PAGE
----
(He's right, of course, though the Divine Powers see to his immediate punishment for his deception by giving Fraser plenty of time to tell Ray all about the metaphorical and symbological greatness contained in a serie of kids' books that he's never read.)


Laws of Economy (a.k.a. Don't Trust Everybody And Their Dogs)

x- 2 -x

"Well, I'm cutting my own throat, letting you have a whole sausage for - "

Ray isn't sure why he can hear everything the vendor says except the last part. It might be due to the man's voice being lowered to some sort of mumble, or just that whatever it is that makes it sound like these people -to use a general term, and prevent himself from thinking too deeply about what he's seen of this city's population so far- doesn't work with currencies -and this 'whatever' is definitely something Ray doesn't want to think too long about either.

"Your kindness is most appreciated." Fraser sounds like he doesn't care in the least that they've just spent what little money they had with them in order to pay for a sausage stolen by his wolf -which leaves Ray ready to faint with hunger.

The vendor studies Fraser for a handful of seconds, enough to give Ray the sinking realization that Fraser's just gotten himself swindled and overcharged, before sauntering off again, loudly praising his delicious sausages, as well as something called 'rat on a stick', which is probably just 'pork on a stick', just like a 'hot dog' is just 'pork in a bun' -or so Ray hopes.

"You could at least have shared!" Ray doesn't care that he's talking to a dog, or that Dief'll probably just react by barking. He's tired, hungry and certain that any moment now, he'll get cold, too.

"I agree." Fraser gives Dief a stern look.

Dief barks once, not appearing to be very remorseful.

"No, no, I can't see how you're the most useful member of this team and are thus entitled to the most food." Fraser shakes his head. "Especially considering that you, on your own, would never have been given any money."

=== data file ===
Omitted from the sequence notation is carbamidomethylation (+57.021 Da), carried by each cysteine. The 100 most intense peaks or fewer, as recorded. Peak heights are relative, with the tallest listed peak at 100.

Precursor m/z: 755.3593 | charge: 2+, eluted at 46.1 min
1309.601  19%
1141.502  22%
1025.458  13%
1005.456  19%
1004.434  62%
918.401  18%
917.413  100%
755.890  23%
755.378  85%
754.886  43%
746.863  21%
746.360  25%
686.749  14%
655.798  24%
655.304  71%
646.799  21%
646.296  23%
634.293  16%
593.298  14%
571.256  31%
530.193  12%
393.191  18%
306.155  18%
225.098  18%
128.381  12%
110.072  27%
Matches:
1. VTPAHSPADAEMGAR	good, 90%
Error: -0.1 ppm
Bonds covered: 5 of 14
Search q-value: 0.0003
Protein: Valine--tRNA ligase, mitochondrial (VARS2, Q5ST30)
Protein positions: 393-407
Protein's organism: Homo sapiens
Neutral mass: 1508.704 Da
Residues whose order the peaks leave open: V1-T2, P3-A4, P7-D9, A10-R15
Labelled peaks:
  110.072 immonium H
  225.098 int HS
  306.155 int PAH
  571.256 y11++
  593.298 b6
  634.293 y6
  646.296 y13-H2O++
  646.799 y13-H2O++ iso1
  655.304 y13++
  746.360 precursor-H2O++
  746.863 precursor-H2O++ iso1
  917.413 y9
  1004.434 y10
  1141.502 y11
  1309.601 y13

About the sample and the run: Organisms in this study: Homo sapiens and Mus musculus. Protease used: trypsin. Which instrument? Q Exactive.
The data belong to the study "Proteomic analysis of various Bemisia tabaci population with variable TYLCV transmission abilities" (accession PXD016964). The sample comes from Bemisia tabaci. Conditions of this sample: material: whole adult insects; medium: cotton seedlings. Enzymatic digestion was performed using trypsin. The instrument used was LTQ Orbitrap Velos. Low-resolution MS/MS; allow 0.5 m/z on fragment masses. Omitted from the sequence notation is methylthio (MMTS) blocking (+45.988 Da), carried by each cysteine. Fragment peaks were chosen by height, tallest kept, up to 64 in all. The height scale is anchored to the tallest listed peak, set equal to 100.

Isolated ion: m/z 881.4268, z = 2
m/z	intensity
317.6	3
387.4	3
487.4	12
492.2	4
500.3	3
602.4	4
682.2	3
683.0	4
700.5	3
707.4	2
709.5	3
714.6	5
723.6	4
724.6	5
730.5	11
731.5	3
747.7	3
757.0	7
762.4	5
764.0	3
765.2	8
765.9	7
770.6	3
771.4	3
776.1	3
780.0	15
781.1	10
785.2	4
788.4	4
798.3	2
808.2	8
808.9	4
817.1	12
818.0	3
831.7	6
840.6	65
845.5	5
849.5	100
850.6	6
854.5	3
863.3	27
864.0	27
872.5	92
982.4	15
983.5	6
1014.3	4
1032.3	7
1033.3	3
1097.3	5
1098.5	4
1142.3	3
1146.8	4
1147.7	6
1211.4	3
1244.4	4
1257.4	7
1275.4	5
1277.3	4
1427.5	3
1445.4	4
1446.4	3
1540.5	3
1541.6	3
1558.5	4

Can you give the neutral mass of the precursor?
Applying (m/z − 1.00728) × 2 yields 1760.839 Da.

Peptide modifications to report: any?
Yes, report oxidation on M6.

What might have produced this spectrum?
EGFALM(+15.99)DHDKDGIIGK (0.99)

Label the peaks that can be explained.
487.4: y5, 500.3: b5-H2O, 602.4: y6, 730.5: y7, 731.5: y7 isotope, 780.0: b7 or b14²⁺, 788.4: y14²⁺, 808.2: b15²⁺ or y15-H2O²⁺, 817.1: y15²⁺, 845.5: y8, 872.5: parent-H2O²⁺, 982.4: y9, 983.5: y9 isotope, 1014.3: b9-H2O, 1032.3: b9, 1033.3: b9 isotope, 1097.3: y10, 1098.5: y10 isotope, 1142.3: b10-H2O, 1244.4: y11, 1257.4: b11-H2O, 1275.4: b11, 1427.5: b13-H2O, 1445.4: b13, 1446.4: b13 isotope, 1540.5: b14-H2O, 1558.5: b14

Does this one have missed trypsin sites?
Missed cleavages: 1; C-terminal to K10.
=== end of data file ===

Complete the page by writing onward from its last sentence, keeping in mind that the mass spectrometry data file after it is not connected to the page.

Dief barks.

"You know perfectly well that this is true." If Ray had been Dief, he thinks he'd be rolling over and begging forgiveness by now. It's not that Fraser sounds angry, but more that he sounds disappointed, as well as a little hurt.

Dief whines, and presses his nose into the palm of Fraser's hand.

Fraser sighs. "All right, but please keep a firmer rein on your instincts from now on. I would prefer for our first meeting with the police not to be while they are arresting us for theft."

There might have been more preaching, if Ray's stomach hadn't chosen that moment to remember everyone of its presence -and the fact that it is more or less empty.

"It may be that we will be offered something to eat at the local police-station," Fraser comments.

Ray would ask if Fraser himself would ever offer a doughnut to two strangely-dressed people who claim to be policemen from another world -and who are either twice as tall or twice as short as him- but he's afraid that Fraser will answer 'yes', and that just might be the last straw that breaks the back of the camel that symbolizes Ray's hold on his sanity.

The comment 'yeah, and pigs might fly' comes to mind, too, but Ray swallows that one as well.

(From what he's seen thus far, flying pigs just might be the most ordinary thing in this world.)